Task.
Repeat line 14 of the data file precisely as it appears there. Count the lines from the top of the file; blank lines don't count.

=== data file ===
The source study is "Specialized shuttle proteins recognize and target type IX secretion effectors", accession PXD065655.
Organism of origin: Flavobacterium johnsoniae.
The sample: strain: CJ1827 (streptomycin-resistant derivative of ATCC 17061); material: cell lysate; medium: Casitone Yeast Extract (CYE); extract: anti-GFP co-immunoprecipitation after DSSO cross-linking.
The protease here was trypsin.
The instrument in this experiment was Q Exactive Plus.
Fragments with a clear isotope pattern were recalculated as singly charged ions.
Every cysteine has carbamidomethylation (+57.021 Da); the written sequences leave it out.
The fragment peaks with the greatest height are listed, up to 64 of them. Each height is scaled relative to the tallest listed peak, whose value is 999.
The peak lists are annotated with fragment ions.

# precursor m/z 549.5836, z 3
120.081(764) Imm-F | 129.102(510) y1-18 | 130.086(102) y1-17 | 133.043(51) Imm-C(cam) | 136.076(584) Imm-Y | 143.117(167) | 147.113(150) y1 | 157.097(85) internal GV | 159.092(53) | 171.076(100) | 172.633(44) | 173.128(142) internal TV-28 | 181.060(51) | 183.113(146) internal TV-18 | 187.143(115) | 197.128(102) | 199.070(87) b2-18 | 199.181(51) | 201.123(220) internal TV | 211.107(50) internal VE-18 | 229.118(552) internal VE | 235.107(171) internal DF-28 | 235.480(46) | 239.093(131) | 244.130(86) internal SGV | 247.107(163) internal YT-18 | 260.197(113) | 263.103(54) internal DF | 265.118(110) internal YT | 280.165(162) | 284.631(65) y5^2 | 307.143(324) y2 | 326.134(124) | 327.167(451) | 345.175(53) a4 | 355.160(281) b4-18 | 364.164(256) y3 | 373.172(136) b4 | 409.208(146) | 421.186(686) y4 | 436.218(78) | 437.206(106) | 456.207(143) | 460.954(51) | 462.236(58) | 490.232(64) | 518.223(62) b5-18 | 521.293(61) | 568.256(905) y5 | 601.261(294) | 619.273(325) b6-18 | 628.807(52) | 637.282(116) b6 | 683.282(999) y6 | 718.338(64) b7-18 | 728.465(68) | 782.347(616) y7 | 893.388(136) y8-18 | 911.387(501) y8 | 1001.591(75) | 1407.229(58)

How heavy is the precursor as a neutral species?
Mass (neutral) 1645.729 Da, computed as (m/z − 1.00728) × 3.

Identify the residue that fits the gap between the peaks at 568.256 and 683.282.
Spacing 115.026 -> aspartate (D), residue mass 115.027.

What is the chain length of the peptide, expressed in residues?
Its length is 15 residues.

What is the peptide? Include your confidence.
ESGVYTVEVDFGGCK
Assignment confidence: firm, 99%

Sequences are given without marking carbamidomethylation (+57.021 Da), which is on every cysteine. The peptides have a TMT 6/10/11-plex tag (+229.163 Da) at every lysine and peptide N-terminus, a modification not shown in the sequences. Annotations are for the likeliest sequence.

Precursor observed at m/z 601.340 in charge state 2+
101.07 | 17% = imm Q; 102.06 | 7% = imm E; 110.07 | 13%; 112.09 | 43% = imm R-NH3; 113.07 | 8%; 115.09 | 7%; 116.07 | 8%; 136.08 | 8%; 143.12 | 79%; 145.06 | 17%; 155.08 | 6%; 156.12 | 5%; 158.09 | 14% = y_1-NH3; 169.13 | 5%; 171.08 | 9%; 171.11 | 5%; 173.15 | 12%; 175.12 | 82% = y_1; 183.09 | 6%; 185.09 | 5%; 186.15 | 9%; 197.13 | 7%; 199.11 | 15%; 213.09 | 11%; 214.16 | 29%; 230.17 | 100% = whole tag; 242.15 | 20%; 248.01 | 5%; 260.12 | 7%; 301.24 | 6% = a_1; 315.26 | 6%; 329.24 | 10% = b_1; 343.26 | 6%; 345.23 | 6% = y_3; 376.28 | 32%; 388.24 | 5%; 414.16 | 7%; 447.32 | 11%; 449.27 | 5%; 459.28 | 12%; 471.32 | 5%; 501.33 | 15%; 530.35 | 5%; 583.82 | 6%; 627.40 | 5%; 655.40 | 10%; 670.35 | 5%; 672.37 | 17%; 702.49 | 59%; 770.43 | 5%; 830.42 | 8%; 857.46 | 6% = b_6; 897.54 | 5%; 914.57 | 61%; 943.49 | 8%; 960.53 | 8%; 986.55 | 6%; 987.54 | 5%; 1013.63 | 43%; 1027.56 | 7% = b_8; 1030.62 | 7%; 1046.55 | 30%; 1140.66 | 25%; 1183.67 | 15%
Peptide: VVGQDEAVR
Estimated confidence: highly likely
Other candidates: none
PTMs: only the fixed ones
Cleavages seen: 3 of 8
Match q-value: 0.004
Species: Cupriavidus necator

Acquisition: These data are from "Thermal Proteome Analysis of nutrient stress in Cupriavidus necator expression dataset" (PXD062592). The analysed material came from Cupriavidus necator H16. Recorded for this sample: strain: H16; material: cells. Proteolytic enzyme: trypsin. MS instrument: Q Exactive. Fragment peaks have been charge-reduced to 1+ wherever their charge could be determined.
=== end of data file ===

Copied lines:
Identify the residue that fits the gap between the peaks at 568.256 and 683.282.